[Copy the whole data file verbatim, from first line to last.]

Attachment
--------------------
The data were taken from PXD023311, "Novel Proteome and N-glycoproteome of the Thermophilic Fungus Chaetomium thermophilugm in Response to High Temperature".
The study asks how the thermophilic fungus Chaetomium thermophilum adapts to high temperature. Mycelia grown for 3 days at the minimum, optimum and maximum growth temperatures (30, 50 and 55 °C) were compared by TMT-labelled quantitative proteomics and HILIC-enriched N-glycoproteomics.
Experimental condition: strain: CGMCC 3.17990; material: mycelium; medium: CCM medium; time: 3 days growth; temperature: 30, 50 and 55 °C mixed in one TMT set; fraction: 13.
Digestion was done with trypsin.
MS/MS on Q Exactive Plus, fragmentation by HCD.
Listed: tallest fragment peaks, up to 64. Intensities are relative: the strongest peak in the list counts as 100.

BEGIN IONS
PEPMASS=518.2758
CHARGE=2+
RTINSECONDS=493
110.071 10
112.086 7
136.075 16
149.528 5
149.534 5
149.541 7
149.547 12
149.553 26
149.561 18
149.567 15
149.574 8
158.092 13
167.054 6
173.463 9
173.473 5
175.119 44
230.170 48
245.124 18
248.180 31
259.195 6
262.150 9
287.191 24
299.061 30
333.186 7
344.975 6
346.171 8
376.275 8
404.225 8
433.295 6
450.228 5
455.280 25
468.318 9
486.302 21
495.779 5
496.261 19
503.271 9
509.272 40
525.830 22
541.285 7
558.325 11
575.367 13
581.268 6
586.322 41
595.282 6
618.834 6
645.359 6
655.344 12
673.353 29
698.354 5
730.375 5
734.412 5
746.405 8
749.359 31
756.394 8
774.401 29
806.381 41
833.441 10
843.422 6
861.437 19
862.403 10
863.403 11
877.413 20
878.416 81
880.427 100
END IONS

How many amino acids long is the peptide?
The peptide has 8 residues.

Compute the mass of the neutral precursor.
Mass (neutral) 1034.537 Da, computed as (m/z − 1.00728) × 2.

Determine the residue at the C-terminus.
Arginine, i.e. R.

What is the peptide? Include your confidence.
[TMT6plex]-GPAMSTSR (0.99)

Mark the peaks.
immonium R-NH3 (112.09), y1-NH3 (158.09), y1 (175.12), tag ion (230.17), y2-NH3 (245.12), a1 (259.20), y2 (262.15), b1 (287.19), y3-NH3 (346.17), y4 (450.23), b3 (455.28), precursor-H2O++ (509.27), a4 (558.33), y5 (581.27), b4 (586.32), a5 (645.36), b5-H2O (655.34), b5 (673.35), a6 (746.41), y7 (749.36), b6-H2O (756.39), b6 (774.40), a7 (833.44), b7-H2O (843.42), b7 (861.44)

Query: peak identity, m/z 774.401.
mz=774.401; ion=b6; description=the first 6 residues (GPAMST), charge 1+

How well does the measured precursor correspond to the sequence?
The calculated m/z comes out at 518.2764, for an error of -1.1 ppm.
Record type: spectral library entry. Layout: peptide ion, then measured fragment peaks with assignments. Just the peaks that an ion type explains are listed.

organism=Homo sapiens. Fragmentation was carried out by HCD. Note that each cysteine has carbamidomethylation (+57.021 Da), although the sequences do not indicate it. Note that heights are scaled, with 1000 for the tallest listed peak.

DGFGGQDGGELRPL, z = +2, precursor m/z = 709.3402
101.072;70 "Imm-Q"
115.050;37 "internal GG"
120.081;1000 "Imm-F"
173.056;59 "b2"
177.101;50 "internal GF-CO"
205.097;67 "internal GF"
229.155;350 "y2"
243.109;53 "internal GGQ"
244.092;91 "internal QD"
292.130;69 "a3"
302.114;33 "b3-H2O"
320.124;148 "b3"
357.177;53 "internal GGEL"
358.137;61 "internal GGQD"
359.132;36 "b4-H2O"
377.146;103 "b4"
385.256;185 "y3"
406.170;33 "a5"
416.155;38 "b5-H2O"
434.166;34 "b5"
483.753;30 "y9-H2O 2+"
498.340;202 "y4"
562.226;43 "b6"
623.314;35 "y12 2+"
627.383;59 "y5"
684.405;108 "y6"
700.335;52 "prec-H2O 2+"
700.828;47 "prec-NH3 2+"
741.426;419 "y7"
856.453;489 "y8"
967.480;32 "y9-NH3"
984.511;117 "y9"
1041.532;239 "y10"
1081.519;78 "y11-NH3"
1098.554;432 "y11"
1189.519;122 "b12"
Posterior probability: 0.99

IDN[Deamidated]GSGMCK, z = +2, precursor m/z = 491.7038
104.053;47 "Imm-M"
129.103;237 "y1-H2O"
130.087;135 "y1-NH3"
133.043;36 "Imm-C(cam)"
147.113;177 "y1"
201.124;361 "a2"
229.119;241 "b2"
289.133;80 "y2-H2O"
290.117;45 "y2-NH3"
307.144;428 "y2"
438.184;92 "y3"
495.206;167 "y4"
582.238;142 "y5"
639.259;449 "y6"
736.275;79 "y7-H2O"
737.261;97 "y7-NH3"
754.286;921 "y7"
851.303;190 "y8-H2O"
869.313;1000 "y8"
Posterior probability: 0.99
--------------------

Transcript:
The data were taken from PXD023311, "Novel Proteome and N-glycoproteome of the Thermophilic Fungus Chaetomium thermophilugm in Response to High Temperature".
The study asks how the thermophilic fungus Chaetomium thermophilum adapts to high temperature. Mycelia grown for 3 days at the minimum, optimum and maximum growth temperatures (30, 50 and 55 °C) were compared by TMT-labelled quantitative proteomics and HILIC-enriched N-glycoproteomics.
Experimental condition: strain: CGMCC 3.17990; material: mycelium; medium: CCM medium; time: 3 days growth; temperature: 30, 50 and 55 °C mixed in one TMT set; fraction: 13.
Digestion was done with trypsin.
MS/MS on Q Exactive Plus, fragmentation by HCD.
Listed: tallest fragment peaks, up to 64. Intensities are relative: the strongest peak in the list counts as 100.

BEGIN IONS
PEPMASS=518.2758
CHARGE=2+
RTINSECONDS=493
110.071 10
112.086 7
136.075 16
149.528 5
149.534 5
149.541 7
149.547 12
149.553 26
149.561 18
149.567 15
149.574 8
158.092 13
167.054 6
173.463 9
173.473 5
175.119 44
230.170 48
245.124 18
248.180 31
259.195 6
262.150 9
287.191 24
299.061 30
333.186 7
344.975 6
346.171 8
376.275 8
404.225 8
433.295 6
450.228 5
455.280 25
468.318 9
486.302 21
495.779 5
496.261 19
503.271 9
509.272 40
525.830 22
541.285 7
558.325 11
575.367 13
581.268 6
586.322 41
595.282 6
618.834 6
645.359 6
655.344 12
673.353 29
698.354 5
730.375 5
734.412 5
746.405 8
749.359 31
756.394 8
774.401 29
806.381 41
833.441 10
843.422 6
861.437 19
862.403 10
863.403 11
877.413 20
878.416 81
880.427 100
END IONS

How many amino acids long is the peptide?
The peptide has 8 residues.

Compute the mass of the neutral precursor.
Mass (neutral) 1034.537 Da, computed as (m/z − 1.00728) × 2.

Determine the residue at the C-terminus.
Arginine, i.e. R.

What is the peptide? Include your confidence.
[TMT6plex]-GPAMSTSR (0.99)

Mark the peaks.
immonium R-NH3 (112.09), y1-NH3 (158.09), y1 (175.12), tag ion (230.17), y2-NH3 (245.12), a1 (259.20), y2 (262.15), b1 (287.19), y3-NH3 (346.17), y4 (450.23), b3 (455.28), precursor-H2O++ (509.27), a4 (558.33), y5 (581.27), b4 (586.32), a5 (645.36), b5-H2O (655.34), b5 (673.35), a6 (746.41), y7 (749.36), b6-H2O (756.39), b6 (774.40), a7 (833.44), b7-H2O (843.42), b7 (861.44)

Query: peak identity, m/z 774.401.
mz=774.401; ion=b6; description=the first 6 residues (GPAMST), charge 1+

How well does the measured precursor correspond to the sequence?
The calculated m/z comes out at 518.2764, for an error of -1.1 ppm.
Record type: spectral library entry. Layout: peptide ion, then measured fragment peaks with assignments. Just the peaks that an ion type explains are listed.

organism=Homo sapiens. Fragmentation was carried out by HCD. Note that each cysteine has carbamidomethylation (+57.021 Da), although the sequences do not indicate it. Note that heights are scaled, with 1000 for the tallest listed peak.

DGFGGQDGGELRPL, z = +2, precursor m/z = 709.3402
101.072;70 "Imm-Q"
115.050;37 "internal GG"
120.081;1000 "Imm-F"
173.056;59 "b2"
177.101;50 "internal GF-CO"
205.097;67 "internal GF"
229.155;350 "y2"
243.109;53 "internal GGQ"
244.092;91 "internal QD"
292.130;69 "a3"
302.114;33 "b3-H2O"
320.124;148 "b3"
357.177;53 "internal GGEL"
358.137;61 "internal GGQD"
359.132;36 "b4-H2O"
377.146;103 "b4"
385.256;185 "y3"
406.170;33 "a5"
416.155;38 "b5-H2O"
434.166;34 "b5"
483.753;30 "y9-H2O 2+"
498.340;202 "y4"
562.226;43 "b6"
623.314;35 "y12 2+"
627.383;59 "y5"
684.405;108 "y6"
700.335;52 "prec-H2O 2+"
700.828;47 "prec-NH3 2+"
741.426;419 "y7"
856.453;489 "y8"
967.480;32 "y9-NH3"
984.511;117 "y9"
1041.532;239 "y10"
1081.519;78 "y11-NH3"
1098.554;432 "y11"
1189.519;122 "b12"
Posterior probability: 0.99

IDN[Deamidated]GSGMCK, z = +2, precursor m/z = 491.7038
104.053;47 "Imm-M"
129.103;237 "y1-H2O"
130.087;135 "y1-NH3"
133.043;36 "Imm-C(cam)"
147.113;177 "y1"
201.124;361 "a2"
229.119;241 "b2"
289.133;80 "y2-H2O"
290.117;45 "y2-NH3"
307.144;428 "y2"
438.184;92 "y3"
495.206;167 "y4"
582.238;142 "y5"
639.259;449 "y6"
736.275;79 "y7-H2O"
737.261;97 "y7-NH3"
754.286;921 "y7"
851.303;190 "y8-H2O"
869.313;1000 "y8"
Posterior probability: 0.99